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The Brady Bunch Movie plays on nostalgia

The Brady Bunch Movie

Directed by Betty Thomas.

Written by Laurice Blehwany, Rick Copp, Bonnie Turner, and Terry Turner; based on the television characters created by Sherwood Schwartz.

Starring Shelley Long, Gary Cole, Michael McKean, and Henriette Mantel.

Sony Cheri.

By Rob Wagner

On the surface, this movie seems as loathable as A Very Brady Christmas, the TV-movie that brought back all of the old actors (except the one who played Cindy) and attempted to adapt them for the '90s. The Brady Bunch Movie, however, avoids this mistake by using an entirely new cast. Set in modern times, the Brady family, either timeless or anachronistically transported, remain the same lovable group, complete with characteristically garish wardrobes. The care for details from the original series, from Katie Carry-All (Cindy's doll), to Tiger the dog, to Peter's voice changing, was impressive and nostalgic.

Christopher Knight, Barry Williams, Ann B. Davis, and Florence Henderson, all from the original series, make well-placed cameos in the film. As do Monkees Mickey Dolenz, Peter Tork, and Davy Jones.

Shelley Long is surprisingly convincing as Carol Brady, with her expressive eyes and inane worries beginning with "Oh, Mike." Gary Cole emulates Robert Reed well as Michael Brady, often giving confusing lectures the children accept as gospel.

The supporting cast was not exactly star-studded, but almost all were recognizable. Michael McKean played a neighbor scheming with other neighbors to turn the block into a residential mini-mall. Jean Smart plays his alcoholic, seductive wife, who is after the Brady men. RuPaul plays Jan's high school counselor, who advises her to distinguish herself from her siblings, hence the huge wig. David Graf, perhaps better known as Tackleberry from the Police Academy movies, plays Sam the Butcher, Alice's long-time love.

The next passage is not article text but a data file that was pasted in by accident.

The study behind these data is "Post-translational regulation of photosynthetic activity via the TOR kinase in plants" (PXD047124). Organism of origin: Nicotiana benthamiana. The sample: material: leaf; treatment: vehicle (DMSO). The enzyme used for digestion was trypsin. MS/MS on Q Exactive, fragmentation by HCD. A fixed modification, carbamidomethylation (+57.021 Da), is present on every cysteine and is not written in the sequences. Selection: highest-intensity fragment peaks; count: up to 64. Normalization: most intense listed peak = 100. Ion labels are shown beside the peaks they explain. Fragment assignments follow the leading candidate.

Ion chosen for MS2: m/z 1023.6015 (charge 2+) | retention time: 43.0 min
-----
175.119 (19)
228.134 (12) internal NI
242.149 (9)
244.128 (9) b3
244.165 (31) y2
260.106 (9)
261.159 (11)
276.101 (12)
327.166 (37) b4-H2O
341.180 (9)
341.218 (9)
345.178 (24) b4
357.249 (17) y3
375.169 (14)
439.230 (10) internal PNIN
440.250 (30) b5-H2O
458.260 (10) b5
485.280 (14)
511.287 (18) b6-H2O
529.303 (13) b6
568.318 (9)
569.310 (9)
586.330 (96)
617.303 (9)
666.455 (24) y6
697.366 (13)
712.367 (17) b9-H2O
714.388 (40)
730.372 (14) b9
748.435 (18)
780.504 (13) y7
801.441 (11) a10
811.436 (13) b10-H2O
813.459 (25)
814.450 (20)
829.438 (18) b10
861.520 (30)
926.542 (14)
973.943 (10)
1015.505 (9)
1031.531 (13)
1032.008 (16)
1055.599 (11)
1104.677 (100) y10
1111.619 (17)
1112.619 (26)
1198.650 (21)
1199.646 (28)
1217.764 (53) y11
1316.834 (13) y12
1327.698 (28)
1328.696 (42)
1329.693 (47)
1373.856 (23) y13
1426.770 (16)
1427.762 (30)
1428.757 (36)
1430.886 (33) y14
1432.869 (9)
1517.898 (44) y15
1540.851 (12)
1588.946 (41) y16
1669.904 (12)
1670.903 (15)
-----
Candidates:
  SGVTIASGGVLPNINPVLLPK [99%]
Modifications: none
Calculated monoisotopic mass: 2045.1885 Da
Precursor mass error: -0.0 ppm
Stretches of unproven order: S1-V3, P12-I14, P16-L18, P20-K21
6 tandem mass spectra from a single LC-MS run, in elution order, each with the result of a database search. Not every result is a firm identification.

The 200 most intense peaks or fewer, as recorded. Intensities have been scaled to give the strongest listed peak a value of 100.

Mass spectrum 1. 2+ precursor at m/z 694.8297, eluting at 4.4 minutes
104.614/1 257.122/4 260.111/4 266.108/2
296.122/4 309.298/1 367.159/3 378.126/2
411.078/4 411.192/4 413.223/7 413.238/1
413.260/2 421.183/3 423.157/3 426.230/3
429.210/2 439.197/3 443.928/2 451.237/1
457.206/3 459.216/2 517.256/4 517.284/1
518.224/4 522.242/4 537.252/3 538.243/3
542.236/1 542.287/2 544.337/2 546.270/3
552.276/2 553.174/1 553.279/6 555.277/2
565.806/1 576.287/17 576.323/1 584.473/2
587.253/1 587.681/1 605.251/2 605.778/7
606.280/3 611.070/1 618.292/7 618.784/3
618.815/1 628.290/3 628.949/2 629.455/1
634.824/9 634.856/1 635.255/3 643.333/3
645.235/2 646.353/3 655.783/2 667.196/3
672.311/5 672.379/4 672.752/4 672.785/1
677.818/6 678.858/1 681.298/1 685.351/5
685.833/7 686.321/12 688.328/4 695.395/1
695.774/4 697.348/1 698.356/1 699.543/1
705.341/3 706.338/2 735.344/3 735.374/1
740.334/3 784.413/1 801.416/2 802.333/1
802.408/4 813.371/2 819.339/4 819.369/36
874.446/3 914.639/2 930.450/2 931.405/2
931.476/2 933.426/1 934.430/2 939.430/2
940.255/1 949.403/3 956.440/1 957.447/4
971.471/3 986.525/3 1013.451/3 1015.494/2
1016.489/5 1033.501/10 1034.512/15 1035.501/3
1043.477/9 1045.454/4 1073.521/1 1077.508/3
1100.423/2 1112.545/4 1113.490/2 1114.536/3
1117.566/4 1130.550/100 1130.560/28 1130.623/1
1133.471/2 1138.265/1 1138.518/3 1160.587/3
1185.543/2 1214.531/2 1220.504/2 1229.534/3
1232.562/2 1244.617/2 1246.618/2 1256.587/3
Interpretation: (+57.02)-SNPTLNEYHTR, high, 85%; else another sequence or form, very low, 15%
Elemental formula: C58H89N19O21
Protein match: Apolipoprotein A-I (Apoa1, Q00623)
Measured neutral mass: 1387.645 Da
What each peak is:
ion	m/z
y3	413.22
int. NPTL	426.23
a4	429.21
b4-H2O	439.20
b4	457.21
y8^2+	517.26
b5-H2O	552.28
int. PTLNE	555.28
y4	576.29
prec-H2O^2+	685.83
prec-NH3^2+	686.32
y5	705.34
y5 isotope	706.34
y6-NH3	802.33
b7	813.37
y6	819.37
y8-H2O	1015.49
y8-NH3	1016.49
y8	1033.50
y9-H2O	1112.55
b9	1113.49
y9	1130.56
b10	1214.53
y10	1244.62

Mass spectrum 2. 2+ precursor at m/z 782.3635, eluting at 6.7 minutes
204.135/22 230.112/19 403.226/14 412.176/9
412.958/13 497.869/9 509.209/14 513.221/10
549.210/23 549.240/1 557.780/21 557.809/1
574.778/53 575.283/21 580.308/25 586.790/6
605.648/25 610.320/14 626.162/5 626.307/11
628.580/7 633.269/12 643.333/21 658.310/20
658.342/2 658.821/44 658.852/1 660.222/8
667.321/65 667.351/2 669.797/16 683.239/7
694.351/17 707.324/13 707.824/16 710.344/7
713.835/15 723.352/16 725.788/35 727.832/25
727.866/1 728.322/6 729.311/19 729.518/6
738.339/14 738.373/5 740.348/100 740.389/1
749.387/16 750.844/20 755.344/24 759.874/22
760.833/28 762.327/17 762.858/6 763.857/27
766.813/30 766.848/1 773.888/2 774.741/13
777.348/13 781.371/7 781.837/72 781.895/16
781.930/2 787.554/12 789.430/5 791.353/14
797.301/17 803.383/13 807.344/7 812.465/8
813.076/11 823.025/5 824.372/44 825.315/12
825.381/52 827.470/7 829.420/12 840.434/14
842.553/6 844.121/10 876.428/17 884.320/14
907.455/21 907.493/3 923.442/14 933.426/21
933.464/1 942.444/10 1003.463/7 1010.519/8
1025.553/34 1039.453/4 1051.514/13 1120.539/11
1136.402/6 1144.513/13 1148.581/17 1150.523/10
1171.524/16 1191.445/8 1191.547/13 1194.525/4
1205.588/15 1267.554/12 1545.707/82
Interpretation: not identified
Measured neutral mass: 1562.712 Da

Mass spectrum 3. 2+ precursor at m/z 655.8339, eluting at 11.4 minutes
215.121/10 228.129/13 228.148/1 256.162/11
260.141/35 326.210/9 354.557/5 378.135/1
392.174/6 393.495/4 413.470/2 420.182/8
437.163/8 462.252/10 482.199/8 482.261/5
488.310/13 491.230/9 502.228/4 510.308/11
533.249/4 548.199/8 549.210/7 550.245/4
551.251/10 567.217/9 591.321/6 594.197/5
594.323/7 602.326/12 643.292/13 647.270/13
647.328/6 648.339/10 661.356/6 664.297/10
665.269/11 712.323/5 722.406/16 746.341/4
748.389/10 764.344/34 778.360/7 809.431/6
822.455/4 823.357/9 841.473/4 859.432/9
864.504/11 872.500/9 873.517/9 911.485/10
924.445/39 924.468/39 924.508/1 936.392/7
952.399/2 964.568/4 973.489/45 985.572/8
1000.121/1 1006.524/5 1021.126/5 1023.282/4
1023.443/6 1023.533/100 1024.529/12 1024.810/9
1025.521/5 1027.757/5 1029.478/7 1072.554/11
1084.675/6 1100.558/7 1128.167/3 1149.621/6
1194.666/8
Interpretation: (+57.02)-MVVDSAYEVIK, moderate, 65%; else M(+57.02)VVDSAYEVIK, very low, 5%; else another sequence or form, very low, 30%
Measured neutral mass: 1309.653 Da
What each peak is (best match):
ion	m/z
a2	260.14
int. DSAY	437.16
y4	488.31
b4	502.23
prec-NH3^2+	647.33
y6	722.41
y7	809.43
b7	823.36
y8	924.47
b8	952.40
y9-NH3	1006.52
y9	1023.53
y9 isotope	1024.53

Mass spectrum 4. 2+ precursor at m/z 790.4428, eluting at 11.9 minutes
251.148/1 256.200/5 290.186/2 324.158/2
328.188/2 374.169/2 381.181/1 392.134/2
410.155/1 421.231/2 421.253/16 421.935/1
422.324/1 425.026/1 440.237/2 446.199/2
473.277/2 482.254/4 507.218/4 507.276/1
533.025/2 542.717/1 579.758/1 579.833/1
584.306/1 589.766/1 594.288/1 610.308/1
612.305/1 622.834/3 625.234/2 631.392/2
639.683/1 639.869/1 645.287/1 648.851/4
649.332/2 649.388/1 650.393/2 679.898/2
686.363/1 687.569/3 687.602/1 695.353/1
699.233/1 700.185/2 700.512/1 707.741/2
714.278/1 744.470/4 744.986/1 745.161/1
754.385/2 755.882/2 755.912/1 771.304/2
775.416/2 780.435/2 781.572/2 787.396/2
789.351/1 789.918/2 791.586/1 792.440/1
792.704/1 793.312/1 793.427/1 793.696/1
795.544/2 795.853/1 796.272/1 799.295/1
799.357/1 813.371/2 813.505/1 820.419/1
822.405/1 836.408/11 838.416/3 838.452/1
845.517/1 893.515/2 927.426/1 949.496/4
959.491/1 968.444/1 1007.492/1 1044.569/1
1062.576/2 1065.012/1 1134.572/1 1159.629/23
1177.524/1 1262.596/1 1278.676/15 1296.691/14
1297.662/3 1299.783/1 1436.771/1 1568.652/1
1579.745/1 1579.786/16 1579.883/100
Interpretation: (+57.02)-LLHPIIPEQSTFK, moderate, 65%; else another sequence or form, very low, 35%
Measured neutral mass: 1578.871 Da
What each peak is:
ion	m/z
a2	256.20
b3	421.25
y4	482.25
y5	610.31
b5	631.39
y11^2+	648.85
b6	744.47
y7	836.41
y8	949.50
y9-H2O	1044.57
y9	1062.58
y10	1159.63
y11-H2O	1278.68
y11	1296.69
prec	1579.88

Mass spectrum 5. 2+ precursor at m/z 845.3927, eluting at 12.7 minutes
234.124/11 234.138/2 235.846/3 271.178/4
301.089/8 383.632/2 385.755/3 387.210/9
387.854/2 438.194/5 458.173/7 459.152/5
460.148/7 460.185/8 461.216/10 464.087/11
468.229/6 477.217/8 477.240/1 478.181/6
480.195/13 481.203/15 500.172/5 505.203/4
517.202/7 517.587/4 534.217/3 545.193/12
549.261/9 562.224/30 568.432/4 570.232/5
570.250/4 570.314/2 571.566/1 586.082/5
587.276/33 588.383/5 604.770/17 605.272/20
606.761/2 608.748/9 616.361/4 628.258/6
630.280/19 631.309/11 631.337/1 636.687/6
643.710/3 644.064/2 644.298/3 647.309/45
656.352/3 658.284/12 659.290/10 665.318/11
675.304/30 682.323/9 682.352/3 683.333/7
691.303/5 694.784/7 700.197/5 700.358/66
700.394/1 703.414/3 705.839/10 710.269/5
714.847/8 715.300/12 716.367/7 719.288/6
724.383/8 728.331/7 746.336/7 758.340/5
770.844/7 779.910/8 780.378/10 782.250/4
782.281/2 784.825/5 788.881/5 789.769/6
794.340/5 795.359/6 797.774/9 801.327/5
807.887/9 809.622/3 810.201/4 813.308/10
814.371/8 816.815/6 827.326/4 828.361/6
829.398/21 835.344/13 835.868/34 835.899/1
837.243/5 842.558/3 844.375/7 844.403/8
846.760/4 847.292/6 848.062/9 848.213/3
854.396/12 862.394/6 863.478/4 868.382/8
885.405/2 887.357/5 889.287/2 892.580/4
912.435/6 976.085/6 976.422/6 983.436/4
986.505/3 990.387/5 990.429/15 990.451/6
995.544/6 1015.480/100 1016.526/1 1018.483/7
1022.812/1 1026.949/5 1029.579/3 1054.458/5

The plot is nostalgically inane: the family will lose their house if they do not pay the $20,000 they owe in back taxes. Will they succeed in raising the money? Who cares? That isn't the real point.

The real point of this film is to contrast the Bradys to the '90s and play on the nostalgia of those of us who watched, and sometimes even liked, the original series. Situations such as Mike's quest to sell his antiquated architectural designs, Marcia's confusing relationship with her lesbian best friend, the ubiquitous big brown station wagon, or the family singing parade around a Sears store, will leave the audience rolling in the aisles.

The film crumbles under any critical analysis, but when considered in the realm of Beverly Hillbillies and Coneheads, the film is a success.